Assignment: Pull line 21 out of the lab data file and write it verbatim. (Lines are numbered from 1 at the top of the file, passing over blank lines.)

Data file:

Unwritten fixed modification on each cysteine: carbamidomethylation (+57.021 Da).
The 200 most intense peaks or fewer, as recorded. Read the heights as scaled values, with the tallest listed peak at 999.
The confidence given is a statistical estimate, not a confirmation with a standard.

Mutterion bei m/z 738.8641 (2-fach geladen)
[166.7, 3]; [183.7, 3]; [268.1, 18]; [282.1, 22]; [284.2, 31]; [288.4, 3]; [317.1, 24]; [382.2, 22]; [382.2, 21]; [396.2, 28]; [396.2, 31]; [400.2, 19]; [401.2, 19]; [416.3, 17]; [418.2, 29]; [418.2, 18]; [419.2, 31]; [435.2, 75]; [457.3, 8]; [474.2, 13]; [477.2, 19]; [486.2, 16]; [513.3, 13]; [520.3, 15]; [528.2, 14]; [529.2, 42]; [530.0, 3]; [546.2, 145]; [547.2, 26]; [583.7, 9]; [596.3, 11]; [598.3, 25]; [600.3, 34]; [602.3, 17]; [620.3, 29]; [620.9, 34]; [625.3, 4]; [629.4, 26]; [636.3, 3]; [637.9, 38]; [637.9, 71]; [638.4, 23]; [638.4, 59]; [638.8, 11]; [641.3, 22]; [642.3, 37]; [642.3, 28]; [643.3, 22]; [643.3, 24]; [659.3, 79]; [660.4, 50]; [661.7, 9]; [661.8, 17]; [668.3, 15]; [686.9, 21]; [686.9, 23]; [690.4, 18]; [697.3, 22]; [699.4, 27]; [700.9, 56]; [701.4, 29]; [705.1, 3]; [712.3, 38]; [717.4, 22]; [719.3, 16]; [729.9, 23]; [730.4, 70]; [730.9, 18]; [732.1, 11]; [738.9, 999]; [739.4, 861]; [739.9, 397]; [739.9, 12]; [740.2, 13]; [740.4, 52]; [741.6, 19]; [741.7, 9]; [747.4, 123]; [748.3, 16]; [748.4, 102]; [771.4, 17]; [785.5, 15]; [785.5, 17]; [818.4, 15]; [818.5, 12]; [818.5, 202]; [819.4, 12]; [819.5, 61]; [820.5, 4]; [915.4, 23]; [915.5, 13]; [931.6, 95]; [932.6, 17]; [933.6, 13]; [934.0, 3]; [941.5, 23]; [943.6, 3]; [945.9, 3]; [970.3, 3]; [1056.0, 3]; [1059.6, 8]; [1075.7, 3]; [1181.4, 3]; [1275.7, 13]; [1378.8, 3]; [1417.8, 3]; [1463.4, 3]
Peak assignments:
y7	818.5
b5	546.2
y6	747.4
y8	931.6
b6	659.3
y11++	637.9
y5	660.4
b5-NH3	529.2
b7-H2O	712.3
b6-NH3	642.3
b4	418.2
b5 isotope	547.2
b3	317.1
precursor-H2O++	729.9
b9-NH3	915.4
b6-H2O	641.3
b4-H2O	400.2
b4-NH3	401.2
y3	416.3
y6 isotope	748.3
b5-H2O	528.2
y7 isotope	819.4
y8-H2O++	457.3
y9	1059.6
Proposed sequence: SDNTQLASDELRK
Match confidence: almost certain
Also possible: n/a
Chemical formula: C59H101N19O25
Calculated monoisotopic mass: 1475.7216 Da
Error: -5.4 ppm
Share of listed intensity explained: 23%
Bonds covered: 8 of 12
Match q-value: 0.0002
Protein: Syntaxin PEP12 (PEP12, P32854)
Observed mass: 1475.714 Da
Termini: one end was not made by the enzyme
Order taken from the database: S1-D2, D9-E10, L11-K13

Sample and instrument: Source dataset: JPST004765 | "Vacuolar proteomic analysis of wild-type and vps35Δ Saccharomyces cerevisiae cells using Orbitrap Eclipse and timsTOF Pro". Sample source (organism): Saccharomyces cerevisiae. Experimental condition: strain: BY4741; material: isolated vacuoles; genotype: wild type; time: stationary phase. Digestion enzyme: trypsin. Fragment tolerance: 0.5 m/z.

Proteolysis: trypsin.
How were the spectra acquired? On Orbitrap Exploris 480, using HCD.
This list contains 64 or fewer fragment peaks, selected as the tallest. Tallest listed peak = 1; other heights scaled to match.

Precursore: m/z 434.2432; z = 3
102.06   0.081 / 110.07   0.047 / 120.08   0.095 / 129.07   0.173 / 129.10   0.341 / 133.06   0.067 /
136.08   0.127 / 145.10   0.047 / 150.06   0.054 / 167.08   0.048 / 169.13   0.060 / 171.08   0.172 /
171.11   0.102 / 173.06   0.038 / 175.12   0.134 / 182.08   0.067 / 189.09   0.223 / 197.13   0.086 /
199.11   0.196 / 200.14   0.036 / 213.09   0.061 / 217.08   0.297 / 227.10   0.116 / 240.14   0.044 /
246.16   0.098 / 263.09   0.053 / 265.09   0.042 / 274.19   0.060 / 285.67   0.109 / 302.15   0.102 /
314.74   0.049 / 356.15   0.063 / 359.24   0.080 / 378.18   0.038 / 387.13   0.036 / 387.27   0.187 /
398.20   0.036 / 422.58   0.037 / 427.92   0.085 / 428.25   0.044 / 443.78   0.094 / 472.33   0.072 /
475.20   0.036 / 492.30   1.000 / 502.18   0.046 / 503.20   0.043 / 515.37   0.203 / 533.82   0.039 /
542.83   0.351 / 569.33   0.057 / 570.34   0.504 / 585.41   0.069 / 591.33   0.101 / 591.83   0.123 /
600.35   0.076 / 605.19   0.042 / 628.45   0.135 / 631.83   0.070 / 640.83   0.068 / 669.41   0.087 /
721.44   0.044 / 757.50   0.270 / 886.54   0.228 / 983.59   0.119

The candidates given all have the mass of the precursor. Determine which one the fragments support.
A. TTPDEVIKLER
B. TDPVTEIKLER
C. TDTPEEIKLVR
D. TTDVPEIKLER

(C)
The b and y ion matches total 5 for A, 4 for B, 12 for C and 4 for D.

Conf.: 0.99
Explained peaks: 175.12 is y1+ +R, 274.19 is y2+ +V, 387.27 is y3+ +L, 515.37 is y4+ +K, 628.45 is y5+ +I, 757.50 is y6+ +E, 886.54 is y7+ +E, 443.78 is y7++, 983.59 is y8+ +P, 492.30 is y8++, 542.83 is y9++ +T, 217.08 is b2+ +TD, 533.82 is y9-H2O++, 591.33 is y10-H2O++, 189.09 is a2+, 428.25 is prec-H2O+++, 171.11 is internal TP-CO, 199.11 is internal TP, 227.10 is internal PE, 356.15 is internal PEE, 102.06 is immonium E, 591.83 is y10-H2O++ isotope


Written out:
b9-NH3	915.4